An Internet Journal devoted to the Psychology of Personal Constructs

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Contents Vol 2




by Devi Jankowicz

London: Wiley, 2004, Paperback, 308 pages, £22.99

reviewed by Diane Allen (Coventry, UK)

The Easy Guide to Repertory Grids provides a very good link between taught grid elicitation and the development of personal understanding. The style of the book is welcoming and inviting. The Introduction provides a very clear account of what the book is intended to provide and where the confident student can go for further development of their understanding. It also provides a comprehensive guide to the best use of the book material. I have been particularly impressed by the technician and theorist perspectives which thread throughout the book and offer different levels of analysis for the student. The reader is encouraged by the technician perspective to attempt the practical exercises and then review them in more depth by engaging with the theorist. In this way the reader is encouraged to experiment and, rather than becoming anxious at exposure to fresh theoretical ideas, has their existing constructs about research rendered more permeable and open to adaptation.
The second chapter of the book offers a user-friendly, clear and simple description of the basic ideas behind the repertory grid and its potential uses. It takes a while to warm to the two perspectives (the technician and the theorist) but reading the chapter twice, through the technician's account first, followed by the inclusion of the theorist, leads to a sense of satisfaction at having laid down the groundwork for the subsequent journey through grid elicitation in chapter three.
Professor Jankowicz cleverly addresses the needs of the naïve grid user throughout the body of the book. He seems to have taken into account the range of questions posed by his students and used them to create a dialogue between the reader, the technician and the theorist. The fourth chapter begins with responses to basic concerns about procedures in working with grids and leads the reader into greater depth of material so they become conversant with the processes behind classic PCP techniques such as the self-characterisation sketch, laddering and pyramiding without being overwhelmed.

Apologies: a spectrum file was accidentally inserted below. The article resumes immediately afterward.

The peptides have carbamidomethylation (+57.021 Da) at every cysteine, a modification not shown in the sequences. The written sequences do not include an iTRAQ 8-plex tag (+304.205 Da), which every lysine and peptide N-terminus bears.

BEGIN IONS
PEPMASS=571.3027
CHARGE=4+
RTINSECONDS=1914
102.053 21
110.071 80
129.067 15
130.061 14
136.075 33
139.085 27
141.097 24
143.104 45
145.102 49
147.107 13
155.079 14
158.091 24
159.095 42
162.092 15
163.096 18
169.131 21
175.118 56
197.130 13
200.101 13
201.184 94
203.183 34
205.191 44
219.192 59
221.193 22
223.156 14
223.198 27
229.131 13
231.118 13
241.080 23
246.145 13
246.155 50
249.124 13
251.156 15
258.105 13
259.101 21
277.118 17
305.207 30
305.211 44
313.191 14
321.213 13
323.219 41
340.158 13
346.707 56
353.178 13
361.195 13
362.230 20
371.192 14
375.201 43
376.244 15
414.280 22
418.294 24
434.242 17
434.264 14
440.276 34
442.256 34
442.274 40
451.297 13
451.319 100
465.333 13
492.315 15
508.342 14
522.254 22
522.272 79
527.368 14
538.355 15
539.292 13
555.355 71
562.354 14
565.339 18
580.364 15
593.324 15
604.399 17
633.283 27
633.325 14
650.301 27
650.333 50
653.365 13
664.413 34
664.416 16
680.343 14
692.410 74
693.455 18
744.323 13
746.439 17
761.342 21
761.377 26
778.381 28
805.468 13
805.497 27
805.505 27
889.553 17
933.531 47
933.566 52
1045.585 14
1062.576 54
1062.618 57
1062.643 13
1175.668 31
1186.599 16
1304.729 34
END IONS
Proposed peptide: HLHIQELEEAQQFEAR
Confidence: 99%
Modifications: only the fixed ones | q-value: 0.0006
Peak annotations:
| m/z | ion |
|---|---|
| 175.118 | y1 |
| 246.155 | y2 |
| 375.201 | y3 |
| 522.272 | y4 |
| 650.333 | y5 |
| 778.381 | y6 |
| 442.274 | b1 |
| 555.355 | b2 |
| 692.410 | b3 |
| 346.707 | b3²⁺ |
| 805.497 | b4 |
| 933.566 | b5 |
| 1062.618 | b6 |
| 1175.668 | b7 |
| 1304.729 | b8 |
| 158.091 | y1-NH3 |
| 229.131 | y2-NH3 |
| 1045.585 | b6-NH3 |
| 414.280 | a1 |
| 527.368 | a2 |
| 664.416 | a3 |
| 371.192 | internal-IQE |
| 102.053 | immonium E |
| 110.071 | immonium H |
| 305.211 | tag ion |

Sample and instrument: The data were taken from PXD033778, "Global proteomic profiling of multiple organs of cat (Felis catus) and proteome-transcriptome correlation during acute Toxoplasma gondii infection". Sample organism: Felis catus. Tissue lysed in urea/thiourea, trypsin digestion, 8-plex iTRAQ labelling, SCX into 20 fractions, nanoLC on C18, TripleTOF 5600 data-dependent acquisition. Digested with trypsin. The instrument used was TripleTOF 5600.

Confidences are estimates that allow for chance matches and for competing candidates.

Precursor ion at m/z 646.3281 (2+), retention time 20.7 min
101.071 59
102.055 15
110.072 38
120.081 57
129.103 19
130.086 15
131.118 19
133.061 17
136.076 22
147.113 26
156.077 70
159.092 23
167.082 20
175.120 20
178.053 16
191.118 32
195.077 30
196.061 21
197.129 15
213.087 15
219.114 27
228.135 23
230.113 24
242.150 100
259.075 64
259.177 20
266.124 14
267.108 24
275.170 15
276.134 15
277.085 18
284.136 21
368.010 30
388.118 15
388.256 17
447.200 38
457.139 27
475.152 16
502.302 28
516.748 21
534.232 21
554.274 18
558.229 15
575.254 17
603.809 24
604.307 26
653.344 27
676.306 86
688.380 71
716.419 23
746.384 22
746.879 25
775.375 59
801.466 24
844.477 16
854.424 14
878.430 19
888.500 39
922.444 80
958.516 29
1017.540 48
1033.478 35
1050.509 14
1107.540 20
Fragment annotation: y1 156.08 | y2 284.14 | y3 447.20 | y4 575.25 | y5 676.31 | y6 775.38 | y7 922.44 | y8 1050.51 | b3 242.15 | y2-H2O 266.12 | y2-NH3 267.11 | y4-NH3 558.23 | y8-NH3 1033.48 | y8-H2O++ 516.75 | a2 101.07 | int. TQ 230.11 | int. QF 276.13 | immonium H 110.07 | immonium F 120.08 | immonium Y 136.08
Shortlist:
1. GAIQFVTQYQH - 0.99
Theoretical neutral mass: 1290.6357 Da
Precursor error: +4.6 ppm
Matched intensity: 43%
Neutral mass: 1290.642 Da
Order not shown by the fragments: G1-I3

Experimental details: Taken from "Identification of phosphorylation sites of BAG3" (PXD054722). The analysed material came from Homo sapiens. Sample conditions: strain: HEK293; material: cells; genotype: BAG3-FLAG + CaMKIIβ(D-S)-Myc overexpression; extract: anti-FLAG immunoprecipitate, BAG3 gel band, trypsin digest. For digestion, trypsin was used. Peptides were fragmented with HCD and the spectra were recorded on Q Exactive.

Chapters five to seven cover a range of ways in which repertory grids can be analysed without the use of a computer. Chapter five explores descriptive analysis of grid content; chapter six looks at analysing the numerical relationships between elements and constructs in a single grid and chapter seven describes how to analyse more than one grid with supplied constructs and, more in keeping with the central theme of Personal Construct Psychology, individually generated constructs. Professor Jankowicz describes how content analysis can be used to analyse more than one grid with personal constructs derived from supplied common elements.
Chapter eight focuses on the exploration of personal values, including an account of how to ladder up with constructs. The script suggested in this chapter is easy to follow and the explanation enables students to recognise the powerful impact of the technique and how it relates to the repertory grid. The chapter then uses the further exploration of personal values to introduce a resistance to change technique.
The final chapter examines personal change and differences between people, using repertory grids. He tackles how to examine simple change using the same elements and constructs and how to research messy change where new constructs or elements need to be introduced. Differences between people are explored through "partnering" grids to see different ways people construe a similar topic. A further technique, the Exchange Grid requires two participants to complete grids from the perspective of the other person, using the other person's constructs.
Overall, the book gives a clear account of the technical and theoretical aspects of the repertory grid technique, grid analysis and interpretation. It covers a range of variations on this theme in a creative and accessible way. I have used the easy guide to teach Clinical Psychology trainees and PCP Foundation Course students. I have found that students respond well to the book’s sensible approach and want to experiment with the technique rather than discard it as too hard. Professor Jankowicz has obviously taken students' construction processes into account when writing this book and laid the groundwork for them to move towards using repertory grids as a feasible and pleasurable part of their repertoire of research methods.


Allen, D. (2005). Review of: Jankowicz, D. (2004). The easy guide to repertory grids. Chichester: Wiley. Personal Construct Theory & Practice, 2, 15.
(Retrieved from http://www.pcp-net.org/journal/pctp05/allen-jankowicz05.html)

Contact: diane.allen@coventrypct.nhs.uk
Diane Allen, Coventry Psychological Services, Gulson Hospital, Coventry, UK

Received: 7 Nov 2005 - Accepted: 17 Nov 2005 - Published: 8 Nov 2005

ISSN 1613-5091

Last update 1 November 2005